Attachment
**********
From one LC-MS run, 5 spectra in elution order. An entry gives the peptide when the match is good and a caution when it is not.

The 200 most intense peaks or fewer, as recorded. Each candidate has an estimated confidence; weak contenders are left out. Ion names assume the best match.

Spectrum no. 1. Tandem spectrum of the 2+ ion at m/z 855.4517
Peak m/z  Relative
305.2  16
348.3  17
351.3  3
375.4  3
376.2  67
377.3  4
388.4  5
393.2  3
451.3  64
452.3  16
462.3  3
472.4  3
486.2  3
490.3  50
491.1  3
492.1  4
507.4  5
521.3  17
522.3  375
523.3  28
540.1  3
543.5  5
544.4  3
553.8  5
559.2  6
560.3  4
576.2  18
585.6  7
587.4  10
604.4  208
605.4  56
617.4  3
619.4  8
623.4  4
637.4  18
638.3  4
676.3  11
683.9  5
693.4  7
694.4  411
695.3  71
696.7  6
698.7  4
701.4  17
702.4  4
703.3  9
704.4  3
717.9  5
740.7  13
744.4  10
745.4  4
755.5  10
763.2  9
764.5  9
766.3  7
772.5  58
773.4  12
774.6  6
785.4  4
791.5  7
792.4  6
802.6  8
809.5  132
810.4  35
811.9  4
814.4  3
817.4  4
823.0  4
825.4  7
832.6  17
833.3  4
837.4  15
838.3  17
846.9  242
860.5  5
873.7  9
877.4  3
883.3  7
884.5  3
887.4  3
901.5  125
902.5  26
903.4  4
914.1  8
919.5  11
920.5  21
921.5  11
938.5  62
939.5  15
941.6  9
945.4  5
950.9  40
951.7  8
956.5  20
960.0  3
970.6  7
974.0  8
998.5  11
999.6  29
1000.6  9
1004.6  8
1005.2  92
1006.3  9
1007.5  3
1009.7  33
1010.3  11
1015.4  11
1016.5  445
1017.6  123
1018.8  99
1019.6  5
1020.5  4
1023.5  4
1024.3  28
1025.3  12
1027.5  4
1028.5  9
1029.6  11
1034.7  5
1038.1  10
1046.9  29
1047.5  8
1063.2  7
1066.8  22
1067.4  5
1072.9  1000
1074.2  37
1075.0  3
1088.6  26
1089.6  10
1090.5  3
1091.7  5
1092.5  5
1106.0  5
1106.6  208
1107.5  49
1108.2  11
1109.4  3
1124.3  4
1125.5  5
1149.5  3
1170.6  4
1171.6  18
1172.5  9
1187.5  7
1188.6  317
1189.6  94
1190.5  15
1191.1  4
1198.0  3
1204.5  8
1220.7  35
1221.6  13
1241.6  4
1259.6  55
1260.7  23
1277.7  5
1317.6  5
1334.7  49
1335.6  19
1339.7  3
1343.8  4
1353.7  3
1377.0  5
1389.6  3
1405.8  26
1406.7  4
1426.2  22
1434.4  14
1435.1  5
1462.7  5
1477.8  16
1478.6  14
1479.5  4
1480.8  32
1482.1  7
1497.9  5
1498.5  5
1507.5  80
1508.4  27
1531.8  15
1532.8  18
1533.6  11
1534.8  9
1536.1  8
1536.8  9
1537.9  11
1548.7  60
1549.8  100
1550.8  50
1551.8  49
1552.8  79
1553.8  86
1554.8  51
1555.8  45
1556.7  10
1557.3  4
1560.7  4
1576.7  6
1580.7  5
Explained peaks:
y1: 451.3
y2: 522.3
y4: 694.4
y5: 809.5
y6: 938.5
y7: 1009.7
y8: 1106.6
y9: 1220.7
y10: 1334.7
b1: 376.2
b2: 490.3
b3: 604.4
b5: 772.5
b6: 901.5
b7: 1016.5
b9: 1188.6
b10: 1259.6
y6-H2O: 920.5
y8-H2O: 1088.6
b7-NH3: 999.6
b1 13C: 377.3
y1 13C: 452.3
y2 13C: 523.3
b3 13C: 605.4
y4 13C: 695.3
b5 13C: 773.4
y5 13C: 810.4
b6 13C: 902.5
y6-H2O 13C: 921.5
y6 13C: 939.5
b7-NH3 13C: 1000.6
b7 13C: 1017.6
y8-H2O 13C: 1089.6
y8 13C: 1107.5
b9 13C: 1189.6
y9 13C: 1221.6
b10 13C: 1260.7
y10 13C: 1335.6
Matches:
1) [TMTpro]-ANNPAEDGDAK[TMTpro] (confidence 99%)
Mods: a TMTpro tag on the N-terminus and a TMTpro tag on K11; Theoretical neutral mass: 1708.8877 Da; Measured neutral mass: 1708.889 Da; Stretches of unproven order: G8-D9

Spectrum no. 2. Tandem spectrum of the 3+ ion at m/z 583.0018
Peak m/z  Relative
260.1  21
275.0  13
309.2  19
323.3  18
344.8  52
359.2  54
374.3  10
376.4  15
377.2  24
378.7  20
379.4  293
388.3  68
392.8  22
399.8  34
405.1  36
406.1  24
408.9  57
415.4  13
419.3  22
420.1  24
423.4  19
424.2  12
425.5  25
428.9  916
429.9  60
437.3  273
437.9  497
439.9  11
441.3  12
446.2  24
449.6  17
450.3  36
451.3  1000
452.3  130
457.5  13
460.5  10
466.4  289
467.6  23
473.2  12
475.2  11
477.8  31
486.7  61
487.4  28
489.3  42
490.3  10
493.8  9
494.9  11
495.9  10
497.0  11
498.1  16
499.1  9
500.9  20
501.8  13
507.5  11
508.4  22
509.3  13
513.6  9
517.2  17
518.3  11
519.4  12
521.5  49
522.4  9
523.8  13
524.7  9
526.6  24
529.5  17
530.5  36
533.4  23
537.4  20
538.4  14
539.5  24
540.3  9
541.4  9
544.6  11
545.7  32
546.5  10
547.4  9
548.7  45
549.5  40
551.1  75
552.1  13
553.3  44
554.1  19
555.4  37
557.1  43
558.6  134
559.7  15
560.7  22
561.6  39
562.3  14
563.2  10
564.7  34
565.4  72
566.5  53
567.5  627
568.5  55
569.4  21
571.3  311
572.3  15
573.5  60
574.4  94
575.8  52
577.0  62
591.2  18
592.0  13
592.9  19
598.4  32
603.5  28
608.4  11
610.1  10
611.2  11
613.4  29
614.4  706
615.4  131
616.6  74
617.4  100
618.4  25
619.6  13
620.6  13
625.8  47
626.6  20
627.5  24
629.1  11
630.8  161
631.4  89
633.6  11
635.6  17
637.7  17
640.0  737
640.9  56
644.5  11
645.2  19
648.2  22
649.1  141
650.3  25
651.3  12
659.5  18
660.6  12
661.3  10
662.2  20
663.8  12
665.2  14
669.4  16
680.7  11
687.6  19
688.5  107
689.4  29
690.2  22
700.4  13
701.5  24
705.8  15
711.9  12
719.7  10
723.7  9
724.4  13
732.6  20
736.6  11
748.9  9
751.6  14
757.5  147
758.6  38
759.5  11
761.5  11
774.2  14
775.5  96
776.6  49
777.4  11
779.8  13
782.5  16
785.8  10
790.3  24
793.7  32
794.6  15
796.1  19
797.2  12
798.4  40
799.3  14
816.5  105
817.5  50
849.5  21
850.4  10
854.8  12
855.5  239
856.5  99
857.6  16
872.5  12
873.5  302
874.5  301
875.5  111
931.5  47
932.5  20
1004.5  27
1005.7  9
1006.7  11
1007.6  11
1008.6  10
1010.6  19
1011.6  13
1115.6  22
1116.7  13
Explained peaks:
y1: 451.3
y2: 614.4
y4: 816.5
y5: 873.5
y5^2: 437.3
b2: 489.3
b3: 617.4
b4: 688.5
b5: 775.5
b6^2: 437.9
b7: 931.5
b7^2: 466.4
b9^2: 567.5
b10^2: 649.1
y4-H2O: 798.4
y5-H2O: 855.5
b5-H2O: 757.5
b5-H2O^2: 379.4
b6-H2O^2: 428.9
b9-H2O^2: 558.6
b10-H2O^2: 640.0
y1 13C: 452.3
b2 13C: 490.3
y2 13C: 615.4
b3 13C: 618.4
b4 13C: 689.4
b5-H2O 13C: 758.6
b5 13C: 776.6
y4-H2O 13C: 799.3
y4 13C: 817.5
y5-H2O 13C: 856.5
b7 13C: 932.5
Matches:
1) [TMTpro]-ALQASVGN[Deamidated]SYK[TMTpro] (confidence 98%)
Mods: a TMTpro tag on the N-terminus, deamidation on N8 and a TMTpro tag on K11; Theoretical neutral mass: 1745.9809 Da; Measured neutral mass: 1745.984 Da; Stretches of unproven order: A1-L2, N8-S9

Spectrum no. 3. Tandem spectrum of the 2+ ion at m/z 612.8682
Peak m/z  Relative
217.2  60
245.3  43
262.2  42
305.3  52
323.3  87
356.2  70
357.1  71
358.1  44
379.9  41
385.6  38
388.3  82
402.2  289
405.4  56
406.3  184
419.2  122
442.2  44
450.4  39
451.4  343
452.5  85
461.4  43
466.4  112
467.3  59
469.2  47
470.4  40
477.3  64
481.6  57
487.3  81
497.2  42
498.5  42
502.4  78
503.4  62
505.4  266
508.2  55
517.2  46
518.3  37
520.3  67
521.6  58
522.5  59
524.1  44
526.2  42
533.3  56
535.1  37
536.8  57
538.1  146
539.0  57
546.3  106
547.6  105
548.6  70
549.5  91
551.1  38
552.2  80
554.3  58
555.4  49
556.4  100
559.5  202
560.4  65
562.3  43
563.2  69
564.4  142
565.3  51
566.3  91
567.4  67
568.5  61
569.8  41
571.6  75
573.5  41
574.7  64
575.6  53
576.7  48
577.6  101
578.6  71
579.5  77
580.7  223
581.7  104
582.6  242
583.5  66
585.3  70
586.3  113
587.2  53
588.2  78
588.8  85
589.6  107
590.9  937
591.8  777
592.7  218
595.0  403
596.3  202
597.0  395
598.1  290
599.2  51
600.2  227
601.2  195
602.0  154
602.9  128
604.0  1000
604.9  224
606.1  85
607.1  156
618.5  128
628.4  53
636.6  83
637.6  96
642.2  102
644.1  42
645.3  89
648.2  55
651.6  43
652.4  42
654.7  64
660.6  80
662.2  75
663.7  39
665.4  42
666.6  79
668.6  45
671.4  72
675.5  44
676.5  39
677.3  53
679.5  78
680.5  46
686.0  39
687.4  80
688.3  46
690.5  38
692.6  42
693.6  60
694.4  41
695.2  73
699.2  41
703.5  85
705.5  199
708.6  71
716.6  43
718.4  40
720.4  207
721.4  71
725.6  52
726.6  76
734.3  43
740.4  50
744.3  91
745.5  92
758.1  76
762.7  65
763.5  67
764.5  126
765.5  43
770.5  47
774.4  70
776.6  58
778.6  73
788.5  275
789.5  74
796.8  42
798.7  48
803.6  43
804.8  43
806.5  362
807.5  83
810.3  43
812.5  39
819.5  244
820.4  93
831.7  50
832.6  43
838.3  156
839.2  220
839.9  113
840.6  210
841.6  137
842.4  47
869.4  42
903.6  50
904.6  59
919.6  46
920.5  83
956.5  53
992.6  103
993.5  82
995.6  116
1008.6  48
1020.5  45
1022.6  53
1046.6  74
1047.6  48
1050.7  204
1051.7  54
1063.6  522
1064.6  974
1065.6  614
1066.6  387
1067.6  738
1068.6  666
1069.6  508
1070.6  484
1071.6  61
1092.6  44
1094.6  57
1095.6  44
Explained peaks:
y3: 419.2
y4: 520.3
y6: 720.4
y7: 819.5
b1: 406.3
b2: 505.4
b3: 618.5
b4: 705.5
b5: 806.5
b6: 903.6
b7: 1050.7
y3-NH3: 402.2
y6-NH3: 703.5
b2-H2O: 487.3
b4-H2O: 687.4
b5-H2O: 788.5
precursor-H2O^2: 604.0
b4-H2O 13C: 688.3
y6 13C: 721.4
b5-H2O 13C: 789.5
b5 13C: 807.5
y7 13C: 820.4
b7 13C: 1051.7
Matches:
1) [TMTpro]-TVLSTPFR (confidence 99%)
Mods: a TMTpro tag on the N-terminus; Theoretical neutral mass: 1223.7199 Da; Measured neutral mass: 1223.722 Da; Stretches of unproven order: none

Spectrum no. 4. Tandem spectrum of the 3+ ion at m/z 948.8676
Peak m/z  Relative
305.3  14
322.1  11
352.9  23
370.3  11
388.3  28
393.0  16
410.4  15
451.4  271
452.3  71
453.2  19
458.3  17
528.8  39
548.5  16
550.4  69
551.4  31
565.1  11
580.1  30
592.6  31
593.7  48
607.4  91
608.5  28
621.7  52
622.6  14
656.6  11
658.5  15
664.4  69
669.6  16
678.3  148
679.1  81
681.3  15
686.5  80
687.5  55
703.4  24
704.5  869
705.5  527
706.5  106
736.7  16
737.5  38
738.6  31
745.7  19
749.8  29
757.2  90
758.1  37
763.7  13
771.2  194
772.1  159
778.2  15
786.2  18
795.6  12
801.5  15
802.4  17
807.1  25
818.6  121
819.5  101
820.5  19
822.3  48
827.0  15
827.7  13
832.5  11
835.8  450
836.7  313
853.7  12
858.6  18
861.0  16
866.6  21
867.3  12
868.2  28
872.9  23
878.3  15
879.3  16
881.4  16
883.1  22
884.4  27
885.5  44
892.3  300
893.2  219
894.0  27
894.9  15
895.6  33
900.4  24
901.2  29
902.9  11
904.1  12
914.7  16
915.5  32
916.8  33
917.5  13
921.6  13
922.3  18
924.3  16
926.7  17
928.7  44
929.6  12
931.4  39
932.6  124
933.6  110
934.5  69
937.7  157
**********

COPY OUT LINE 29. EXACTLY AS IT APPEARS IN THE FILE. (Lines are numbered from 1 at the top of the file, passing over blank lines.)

559.2  6